The Myth of Generations

"One-third of young adults would rather deep-clean their bathroom than check their savings account. One quarter say they would prefer to spend an hour with their ex than draft a budget."

This is how Barron's described the results of a study conducted by Fidelity of 18 to 44 year olds.

The results, while both funny and sad, are not very surprising. But I would imagine the outcome would be the same for an older cohort. I see the same approach towards money issues in clients of all ages.

The attribution of certain characteristics to a person based on the generation they belong to is way overdone according to Louis Menand in a brilliant article in The New Yorker entitled "Generation Overload."

I highly recommend the article. Here's a snippet:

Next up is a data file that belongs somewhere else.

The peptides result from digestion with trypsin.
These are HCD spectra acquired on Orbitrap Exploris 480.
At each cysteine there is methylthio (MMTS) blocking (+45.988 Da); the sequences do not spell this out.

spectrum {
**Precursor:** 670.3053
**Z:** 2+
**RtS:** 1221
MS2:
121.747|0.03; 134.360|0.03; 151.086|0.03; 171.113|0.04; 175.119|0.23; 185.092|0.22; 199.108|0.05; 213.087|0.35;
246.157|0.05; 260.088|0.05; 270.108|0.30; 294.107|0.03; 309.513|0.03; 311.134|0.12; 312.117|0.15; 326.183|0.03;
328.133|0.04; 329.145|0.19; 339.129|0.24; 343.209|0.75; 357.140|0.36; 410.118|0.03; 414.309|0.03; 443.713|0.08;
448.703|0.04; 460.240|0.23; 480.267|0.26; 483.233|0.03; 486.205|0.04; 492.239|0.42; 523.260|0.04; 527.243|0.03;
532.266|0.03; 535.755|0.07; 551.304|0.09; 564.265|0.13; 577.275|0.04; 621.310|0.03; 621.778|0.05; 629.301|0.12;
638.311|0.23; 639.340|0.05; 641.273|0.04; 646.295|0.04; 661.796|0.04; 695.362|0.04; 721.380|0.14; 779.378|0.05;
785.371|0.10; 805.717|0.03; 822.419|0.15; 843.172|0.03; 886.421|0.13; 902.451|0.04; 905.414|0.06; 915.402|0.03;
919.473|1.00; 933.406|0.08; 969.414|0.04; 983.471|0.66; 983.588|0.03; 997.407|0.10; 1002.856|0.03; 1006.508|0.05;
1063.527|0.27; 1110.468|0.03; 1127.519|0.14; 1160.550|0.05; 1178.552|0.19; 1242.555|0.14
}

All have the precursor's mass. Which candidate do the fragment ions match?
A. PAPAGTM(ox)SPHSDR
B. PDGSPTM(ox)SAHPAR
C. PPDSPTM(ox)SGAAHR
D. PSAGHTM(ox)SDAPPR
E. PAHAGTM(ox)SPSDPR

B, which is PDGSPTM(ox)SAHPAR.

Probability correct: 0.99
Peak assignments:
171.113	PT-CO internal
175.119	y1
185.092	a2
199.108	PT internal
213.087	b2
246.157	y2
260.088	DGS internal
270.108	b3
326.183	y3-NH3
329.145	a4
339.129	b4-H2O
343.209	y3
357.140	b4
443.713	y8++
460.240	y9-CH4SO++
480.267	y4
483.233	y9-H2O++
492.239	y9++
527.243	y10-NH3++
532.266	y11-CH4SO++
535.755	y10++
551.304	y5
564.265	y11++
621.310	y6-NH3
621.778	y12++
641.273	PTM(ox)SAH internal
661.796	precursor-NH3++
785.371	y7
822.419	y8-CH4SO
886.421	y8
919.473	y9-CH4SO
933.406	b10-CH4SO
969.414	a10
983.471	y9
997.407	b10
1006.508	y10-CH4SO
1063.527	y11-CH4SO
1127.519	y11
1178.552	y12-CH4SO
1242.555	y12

"People born within a [generation] are supposed to carry a basket of characteristics that differentiate them from people born earlier or later. This supposition requires leaps of faith. For one thing, there is no empirical basis for claiming that differences within a generation are smaller than differences between generations (Do you have less in common with your parents than with people you have never met who happen to have been born a few years before or after you?) The theory also seems to require that a person born in 1965, the first year of Generation X, must have different values, tastes, and life experiences from a person born in 1964, the last year of the baby-boom generation (1946-64). And that someone born in the last birth year of Gen X, 1980, has more in common with someone born in 1965 or 1970 than with someone born in 1981 or 1990."

In the end, I find views on money and investments to vary more with respect to personality traits and life experiences than I do to the year of a person's birth.

Words of Wisdom

Each generation imagines itself to be more intelligent than the one that went before it, and wiser than the one that comes after it. -George Orwell

Talkin' 'bout My Generation -The Who